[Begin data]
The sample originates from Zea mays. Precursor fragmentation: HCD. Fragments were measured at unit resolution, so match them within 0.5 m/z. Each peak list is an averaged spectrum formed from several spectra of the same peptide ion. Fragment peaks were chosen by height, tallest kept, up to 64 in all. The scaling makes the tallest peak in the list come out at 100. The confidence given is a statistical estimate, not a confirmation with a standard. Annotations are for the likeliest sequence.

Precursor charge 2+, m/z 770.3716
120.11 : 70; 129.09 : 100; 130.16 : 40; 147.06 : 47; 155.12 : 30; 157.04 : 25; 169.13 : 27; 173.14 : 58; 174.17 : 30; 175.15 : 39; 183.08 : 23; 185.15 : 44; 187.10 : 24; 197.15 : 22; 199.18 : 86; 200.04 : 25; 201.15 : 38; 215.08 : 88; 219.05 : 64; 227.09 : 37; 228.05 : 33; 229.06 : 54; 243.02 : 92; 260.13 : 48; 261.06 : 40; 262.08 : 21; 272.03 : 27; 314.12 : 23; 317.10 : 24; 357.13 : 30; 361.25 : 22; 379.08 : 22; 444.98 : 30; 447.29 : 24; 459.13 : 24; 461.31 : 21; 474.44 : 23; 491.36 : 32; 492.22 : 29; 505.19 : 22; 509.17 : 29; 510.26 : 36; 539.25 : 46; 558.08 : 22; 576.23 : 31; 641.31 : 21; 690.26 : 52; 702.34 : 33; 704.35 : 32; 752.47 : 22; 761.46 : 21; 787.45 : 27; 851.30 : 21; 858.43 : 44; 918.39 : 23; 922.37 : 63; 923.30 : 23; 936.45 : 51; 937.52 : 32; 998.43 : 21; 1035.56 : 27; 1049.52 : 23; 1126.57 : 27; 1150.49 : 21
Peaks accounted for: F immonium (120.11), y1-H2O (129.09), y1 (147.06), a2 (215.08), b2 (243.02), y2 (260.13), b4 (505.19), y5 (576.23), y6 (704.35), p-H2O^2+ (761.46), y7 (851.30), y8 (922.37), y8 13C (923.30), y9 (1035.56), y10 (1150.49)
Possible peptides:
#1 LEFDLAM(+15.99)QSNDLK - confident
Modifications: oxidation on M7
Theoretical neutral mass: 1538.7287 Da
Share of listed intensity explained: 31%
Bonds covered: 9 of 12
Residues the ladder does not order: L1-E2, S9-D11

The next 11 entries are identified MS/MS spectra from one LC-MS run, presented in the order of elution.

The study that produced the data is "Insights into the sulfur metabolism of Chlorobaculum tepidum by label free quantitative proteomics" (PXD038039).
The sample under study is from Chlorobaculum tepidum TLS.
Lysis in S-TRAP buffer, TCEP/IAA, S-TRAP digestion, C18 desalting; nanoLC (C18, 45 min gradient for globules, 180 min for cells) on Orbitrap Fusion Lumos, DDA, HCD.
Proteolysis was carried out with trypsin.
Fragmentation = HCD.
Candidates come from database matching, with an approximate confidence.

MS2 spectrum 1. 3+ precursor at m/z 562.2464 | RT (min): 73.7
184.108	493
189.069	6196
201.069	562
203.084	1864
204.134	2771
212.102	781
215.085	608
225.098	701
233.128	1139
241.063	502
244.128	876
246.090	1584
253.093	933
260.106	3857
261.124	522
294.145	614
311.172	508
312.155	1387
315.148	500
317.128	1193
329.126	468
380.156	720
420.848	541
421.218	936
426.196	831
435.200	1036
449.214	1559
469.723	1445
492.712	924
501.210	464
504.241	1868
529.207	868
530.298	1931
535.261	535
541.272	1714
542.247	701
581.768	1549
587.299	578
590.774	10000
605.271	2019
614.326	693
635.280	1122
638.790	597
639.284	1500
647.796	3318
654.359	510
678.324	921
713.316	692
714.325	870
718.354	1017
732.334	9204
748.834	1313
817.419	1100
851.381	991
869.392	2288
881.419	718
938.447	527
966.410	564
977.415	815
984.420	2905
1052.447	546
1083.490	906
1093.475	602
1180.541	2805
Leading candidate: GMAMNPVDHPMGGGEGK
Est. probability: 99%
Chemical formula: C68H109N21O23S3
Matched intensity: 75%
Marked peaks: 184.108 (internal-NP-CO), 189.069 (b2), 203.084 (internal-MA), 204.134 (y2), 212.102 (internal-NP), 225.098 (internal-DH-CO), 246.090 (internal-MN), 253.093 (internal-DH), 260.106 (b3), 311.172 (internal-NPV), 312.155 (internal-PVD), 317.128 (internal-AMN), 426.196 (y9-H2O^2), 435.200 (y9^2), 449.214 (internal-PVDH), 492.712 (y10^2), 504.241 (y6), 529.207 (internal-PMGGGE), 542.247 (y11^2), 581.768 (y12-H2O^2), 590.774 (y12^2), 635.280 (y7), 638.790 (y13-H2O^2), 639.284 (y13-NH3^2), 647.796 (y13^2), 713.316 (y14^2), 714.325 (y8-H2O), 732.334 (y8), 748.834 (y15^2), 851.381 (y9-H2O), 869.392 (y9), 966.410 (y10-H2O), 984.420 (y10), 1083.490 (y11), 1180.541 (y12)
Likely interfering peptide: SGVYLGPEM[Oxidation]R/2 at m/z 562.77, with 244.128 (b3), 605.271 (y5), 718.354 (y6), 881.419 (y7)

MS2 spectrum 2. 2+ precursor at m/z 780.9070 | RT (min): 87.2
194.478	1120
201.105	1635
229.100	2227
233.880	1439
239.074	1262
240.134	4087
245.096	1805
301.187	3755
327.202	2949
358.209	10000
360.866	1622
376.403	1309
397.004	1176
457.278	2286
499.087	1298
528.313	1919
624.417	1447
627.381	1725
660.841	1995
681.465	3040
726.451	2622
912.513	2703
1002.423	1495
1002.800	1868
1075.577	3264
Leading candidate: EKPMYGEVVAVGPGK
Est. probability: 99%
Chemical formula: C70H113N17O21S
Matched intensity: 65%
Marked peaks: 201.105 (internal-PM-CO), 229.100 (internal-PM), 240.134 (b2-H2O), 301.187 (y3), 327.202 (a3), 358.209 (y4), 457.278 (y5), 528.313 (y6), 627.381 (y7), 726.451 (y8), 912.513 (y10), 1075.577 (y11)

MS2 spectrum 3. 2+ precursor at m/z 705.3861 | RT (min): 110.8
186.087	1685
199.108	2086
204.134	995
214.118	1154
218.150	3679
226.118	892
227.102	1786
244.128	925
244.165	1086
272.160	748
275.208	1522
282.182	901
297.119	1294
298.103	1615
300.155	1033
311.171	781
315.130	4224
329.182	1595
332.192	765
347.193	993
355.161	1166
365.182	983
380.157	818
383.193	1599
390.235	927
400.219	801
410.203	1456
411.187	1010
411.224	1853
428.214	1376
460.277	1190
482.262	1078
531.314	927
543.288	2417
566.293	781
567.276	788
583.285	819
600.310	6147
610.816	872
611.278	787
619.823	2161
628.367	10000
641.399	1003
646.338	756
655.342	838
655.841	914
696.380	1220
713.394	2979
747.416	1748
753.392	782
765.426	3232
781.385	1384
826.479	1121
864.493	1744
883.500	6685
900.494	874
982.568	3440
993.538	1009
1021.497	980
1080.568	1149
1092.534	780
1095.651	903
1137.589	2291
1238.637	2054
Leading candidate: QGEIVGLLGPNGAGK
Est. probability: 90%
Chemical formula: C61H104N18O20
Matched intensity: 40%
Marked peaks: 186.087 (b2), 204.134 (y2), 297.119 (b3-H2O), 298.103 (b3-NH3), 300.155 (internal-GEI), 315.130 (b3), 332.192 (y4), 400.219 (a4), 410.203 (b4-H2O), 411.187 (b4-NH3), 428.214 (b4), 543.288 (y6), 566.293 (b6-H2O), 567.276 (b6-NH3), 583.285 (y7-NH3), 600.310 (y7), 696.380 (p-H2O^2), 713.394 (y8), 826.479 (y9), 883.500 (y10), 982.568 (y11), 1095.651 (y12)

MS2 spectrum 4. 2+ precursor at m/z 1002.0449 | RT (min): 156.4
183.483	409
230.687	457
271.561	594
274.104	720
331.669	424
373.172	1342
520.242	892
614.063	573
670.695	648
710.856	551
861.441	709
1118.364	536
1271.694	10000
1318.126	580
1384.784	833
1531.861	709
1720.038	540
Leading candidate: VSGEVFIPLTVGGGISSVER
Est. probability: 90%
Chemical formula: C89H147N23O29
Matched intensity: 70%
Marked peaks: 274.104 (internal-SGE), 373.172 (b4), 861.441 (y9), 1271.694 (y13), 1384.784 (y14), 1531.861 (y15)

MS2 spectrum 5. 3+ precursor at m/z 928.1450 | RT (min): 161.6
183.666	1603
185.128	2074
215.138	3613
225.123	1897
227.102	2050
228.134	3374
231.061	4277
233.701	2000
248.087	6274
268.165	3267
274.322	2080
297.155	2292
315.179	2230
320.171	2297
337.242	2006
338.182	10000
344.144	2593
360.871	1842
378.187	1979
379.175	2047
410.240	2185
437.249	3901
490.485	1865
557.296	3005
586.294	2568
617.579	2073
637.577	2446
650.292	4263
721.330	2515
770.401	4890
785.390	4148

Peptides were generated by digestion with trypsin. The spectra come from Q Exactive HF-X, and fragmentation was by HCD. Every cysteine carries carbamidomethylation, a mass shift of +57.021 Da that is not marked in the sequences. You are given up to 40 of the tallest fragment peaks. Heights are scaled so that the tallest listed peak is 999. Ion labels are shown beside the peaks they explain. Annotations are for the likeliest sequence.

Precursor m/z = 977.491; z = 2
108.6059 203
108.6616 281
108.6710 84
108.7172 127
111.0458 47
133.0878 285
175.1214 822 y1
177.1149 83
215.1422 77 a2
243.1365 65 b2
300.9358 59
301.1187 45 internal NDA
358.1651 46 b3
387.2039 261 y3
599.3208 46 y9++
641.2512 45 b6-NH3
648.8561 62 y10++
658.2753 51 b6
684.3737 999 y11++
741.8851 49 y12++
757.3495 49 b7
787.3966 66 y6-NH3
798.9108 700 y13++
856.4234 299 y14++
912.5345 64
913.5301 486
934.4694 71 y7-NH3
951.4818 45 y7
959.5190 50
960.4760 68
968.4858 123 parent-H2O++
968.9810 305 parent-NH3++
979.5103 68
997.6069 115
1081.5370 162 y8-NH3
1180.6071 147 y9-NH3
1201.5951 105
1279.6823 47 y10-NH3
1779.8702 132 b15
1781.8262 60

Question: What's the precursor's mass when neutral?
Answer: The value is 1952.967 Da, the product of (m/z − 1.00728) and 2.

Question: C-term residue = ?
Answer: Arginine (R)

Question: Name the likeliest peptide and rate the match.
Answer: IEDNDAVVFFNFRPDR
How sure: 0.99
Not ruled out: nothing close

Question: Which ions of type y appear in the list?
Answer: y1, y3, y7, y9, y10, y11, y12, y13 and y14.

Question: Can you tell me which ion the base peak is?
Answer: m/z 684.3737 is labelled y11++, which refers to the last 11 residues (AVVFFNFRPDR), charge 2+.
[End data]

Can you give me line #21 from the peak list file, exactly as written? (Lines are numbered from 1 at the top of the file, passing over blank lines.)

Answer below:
189.069	6196